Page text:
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Re: XQuery Predicate syntax

From: Philippe Michiels <philippe.michiels@ua.ac.be>
Date: Fri, 23 Apr 2004 16:35:47 +0200
To: Jeni Tennison <jeni@jenitennison.com>
Cc: www-ql@w3.org, Murali Mani <mani@CS.UCLA.EDU>
Message-Id: <200404231635.47514.philippe.michiels@ua.ac.be>

XQuery has quite a lot of these pitfalls. Many of them are covered in this 

On Friday 23 April 2004 14:20, Jeni Tennison wrote:
> Philippe Michiels wrote:
> > These two queries are different:
> >> //student["Adam"]/advisor
> >
> > In this query, the predicate's effective boolean value is computed
> > and, as it is a non empty string, it evaluates to true.
> >
> >> //student[text () = "Adam"]/advisor
> >
> > This query selects all students where the combined text nodes are
> > equal to "Adam".
> Not the combined text nodes, rather *any* text node. Say you had the
> (unvalidated, with comments retained) XML:
>   <student>Adam<?editor cursor?>antine</student>
> The <student> element here has two text node children, "Adam" and
> "antine". The test text() = "Adam" would return true because one of
> the text nodes (the first one) has the value "Adam". The test text()
> eq "Adam" would give you an error because there are two text nodes and
> eq can only be used to compare single values.
> (If the <student> element was validated with a type of xs:string or
> similar, then different processors might give you different results,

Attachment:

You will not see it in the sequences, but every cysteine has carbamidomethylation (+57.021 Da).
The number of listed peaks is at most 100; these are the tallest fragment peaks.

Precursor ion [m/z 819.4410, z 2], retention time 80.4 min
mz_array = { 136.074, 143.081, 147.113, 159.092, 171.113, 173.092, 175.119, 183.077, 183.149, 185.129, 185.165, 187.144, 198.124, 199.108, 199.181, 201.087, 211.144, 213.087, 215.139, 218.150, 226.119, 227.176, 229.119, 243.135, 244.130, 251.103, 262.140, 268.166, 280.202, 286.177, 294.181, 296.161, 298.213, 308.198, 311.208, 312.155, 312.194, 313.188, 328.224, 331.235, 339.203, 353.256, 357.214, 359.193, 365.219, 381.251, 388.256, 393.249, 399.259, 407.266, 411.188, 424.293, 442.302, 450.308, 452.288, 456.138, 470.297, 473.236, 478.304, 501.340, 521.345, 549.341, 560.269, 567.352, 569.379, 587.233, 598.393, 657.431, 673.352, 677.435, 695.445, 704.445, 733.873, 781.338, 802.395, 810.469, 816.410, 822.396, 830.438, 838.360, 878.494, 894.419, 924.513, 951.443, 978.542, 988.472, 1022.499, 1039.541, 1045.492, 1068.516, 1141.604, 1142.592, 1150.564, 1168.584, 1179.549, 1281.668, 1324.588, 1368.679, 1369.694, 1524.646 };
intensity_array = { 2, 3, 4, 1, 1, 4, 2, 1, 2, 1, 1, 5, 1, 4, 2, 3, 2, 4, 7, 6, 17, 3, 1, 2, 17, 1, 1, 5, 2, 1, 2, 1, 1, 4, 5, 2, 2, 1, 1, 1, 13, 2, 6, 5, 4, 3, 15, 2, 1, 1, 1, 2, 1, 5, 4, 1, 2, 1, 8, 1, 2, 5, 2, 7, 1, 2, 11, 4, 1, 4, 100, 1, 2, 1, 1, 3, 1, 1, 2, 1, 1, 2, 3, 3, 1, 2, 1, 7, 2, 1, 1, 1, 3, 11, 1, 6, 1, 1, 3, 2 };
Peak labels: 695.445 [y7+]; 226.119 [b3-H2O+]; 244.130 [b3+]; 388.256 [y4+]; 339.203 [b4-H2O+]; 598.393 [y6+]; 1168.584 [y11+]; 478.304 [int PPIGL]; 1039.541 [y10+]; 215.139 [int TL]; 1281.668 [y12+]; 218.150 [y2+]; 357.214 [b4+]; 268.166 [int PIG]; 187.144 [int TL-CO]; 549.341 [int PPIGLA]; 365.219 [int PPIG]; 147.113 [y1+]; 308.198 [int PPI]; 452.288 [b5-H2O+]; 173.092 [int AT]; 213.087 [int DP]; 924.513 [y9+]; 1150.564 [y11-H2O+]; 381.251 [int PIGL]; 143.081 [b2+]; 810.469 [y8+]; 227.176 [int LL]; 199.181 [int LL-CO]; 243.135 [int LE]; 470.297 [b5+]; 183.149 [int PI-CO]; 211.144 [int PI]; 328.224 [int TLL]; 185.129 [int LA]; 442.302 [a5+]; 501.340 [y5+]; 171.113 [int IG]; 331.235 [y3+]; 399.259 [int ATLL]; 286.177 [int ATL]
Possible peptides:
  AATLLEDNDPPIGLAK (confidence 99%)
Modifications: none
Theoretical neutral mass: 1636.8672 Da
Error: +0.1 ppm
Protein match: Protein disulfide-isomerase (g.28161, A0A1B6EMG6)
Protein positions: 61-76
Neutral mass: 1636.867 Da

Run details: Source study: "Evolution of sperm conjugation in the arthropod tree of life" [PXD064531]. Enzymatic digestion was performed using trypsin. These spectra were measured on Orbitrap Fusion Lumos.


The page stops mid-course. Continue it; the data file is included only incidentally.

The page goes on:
> since processors are allowed to interpret the element as having a
> single text node child with the full value "Adamantine".)
> To test the "combined text nodes", you could use:
>   //student[string-join(text(), "") = "Adam"]
> but usually that's not what you want either, because this would ignore
> text inside elements. If you had:
>   <student><capital>A</capital>dam</student>
> then string-join(text(), "") would only locate the immediate child
> "dam" text node, not the "A" which is a descendant text node.
> What you actually want to test is the string value of the <student>
> element: the concatenation of all the descendant text nodes. You can
> get this using the string() function:
>   //student[string(.) = "Adam"]
> In unvalidated XML, the typed value is the same as the string value of
> an element, so you can use the even easier . to get the typed value of
> the context node:
>   //student[. = "Adam"]
> In validated XML, it depends on the type of the <student> element. If
> it just has simple content then you can do the above, but if it has
> complex content, you need to use the string() function to get the
> string value.
> Note: The original question used the query //student["Adam"]/advisor.
> It's not clear what XML structure that is supposed to query. If it's:
>   <student>Adam<advisor>Benny</advisor></student>
> then you need //student[text()[1] = "Adam"]/advisor (test the first
> child text node against the string), but this is badly designed XML
> (mixed content for data-oriented information), so I assume that this
> isn't what was wanted.
> Cheers,
> Jeni
> ---
> Jeni Tennison
> http://www.jenitennison.com/

Philippe Michiels
Universiteit Antwerpen
ADReM (Advanced Database Research and Modelling)
Received on Friday, 23 April 2004 11:21:51 UTC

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